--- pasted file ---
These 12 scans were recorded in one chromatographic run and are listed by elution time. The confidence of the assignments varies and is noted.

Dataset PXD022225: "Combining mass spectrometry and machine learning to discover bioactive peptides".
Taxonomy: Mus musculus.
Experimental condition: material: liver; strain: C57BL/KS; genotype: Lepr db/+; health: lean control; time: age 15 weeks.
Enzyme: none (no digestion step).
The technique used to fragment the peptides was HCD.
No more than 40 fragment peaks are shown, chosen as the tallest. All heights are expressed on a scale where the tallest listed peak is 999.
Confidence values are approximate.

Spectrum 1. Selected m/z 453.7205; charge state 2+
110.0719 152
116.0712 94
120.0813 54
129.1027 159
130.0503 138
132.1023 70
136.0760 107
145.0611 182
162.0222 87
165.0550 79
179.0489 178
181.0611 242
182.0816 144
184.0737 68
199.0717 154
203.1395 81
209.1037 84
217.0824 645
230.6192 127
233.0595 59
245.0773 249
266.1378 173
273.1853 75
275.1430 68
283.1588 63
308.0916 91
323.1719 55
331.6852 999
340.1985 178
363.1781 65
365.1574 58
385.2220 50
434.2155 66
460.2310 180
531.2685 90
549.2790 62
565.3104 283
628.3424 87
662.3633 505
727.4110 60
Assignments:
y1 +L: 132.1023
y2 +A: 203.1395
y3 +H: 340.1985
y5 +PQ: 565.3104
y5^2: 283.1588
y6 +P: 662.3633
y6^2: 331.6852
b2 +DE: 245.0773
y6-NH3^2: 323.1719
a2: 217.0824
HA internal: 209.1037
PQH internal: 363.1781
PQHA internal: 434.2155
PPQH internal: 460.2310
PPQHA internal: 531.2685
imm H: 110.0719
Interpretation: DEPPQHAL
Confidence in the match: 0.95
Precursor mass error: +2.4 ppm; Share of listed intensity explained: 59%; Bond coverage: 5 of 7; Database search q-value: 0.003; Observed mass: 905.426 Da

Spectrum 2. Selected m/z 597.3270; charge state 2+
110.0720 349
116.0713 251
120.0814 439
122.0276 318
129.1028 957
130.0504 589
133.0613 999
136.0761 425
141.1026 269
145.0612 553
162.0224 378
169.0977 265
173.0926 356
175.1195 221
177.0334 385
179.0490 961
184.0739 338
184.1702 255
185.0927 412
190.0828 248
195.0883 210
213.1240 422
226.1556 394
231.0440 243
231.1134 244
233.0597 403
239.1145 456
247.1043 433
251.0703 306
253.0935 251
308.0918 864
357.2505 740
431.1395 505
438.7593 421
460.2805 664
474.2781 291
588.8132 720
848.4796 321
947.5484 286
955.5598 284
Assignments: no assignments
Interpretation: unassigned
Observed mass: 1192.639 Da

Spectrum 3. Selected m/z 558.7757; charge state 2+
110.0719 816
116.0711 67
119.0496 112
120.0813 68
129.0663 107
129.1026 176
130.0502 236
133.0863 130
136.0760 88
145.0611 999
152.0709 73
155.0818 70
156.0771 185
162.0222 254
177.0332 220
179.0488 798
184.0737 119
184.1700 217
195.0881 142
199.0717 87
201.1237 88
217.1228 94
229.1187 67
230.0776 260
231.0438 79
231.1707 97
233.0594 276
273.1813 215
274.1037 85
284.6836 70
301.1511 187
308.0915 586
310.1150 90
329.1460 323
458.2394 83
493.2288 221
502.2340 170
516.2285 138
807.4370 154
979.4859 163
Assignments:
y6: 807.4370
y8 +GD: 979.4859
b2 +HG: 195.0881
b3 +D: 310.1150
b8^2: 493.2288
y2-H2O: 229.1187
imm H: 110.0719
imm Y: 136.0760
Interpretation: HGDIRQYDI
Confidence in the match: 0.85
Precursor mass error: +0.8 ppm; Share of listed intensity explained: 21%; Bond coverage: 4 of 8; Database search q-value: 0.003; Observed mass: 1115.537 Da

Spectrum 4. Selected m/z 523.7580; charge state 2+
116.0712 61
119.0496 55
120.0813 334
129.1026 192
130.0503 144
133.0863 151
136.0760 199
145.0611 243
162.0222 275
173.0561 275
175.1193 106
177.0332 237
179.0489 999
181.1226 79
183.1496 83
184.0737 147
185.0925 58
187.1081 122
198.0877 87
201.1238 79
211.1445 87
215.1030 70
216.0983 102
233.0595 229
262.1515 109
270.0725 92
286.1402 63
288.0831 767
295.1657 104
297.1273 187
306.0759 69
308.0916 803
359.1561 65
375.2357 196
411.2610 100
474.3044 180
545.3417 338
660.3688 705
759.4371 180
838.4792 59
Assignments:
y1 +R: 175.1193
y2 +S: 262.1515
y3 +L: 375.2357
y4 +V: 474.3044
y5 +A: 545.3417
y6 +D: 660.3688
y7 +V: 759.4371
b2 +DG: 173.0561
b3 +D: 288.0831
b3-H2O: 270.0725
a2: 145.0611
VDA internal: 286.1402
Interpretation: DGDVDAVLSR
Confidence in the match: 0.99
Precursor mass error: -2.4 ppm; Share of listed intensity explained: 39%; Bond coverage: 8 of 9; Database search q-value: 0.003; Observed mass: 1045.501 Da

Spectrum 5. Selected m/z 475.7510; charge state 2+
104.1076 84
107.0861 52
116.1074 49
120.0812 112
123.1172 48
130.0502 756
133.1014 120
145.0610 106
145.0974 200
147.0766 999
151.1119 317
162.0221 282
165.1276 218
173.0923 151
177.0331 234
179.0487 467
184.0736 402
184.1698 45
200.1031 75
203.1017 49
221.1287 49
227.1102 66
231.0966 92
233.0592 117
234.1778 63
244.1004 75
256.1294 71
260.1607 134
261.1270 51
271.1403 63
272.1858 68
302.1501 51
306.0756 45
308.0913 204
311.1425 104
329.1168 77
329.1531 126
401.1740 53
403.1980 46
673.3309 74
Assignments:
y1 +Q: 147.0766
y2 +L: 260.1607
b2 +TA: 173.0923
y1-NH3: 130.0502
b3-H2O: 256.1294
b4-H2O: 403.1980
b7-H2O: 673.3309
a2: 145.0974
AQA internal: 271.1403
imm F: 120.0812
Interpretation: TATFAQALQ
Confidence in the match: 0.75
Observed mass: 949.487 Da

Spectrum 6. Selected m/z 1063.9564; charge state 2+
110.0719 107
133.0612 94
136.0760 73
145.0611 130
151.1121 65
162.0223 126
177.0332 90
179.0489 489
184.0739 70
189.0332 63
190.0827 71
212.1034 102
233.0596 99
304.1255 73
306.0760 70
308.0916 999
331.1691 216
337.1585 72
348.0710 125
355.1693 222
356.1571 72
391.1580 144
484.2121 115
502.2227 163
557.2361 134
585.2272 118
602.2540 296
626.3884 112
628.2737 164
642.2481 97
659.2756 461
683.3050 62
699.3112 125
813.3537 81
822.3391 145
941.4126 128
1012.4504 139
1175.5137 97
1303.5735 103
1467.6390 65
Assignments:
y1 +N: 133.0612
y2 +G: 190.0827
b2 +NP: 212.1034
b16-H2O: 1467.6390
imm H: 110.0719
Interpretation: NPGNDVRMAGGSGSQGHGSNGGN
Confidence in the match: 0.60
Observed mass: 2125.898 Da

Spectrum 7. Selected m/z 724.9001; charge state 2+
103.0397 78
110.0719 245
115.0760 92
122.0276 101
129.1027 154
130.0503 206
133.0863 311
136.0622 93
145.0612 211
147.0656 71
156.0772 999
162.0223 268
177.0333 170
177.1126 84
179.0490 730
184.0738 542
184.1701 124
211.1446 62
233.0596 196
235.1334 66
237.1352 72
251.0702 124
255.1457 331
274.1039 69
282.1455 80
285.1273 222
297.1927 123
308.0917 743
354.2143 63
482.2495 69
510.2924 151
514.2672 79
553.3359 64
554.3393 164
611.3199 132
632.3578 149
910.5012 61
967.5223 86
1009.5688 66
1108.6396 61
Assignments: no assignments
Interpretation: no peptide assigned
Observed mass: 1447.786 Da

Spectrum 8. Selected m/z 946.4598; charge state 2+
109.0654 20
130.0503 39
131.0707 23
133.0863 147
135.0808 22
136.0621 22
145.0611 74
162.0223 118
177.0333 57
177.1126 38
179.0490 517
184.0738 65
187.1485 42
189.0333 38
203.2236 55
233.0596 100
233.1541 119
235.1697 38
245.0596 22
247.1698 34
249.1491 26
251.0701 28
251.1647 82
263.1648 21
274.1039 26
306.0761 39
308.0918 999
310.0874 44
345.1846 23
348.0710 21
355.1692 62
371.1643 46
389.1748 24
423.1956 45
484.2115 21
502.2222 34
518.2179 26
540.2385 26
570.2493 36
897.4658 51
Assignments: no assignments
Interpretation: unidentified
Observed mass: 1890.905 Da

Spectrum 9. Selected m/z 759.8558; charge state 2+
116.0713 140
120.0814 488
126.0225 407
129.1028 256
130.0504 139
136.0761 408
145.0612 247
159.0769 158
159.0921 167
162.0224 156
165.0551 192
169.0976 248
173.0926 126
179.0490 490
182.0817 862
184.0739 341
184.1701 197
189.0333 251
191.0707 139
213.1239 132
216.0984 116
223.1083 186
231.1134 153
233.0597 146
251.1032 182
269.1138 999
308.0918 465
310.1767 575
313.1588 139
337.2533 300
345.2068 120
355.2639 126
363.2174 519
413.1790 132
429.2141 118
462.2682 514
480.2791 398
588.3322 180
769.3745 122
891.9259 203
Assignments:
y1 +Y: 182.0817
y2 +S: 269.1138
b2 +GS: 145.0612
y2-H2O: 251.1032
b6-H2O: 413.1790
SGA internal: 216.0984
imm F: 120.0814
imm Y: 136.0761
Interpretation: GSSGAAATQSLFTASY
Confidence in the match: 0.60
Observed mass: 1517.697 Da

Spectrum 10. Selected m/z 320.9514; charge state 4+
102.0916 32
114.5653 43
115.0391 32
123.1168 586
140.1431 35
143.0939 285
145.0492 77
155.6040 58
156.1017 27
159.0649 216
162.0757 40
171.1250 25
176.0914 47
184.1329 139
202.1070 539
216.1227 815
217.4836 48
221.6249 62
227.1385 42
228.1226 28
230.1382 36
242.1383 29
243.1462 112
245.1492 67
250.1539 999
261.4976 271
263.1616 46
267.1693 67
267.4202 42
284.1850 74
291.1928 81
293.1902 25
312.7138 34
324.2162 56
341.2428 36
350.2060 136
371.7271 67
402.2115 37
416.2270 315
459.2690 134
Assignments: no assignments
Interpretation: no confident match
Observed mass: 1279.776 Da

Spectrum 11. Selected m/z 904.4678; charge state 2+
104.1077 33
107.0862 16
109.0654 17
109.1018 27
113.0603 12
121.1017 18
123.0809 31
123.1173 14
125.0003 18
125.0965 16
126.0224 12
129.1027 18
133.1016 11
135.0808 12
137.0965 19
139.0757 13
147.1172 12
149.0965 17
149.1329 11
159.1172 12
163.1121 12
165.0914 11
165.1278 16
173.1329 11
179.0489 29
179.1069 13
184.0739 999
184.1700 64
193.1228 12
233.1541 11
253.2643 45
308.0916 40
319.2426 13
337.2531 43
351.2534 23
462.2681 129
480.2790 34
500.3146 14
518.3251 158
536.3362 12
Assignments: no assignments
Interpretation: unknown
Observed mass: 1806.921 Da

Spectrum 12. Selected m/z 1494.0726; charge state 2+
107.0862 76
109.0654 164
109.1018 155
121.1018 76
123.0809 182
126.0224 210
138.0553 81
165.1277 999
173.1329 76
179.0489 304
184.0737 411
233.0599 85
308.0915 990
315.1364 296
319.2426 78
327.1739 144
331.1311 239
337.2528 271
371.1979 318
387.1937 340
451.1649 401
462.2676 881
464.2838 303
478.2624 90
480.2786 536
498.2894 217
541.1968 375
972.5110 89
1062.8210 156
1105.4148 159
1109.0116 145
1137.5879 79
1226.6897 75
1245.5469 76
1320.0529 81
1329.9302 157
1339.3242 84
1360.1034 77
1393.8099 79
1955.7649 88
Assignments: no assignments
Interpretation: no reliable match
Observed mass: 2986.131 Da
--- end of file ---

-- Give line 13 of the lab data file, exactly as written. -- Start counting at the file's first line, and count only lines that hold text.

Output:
129.1027 159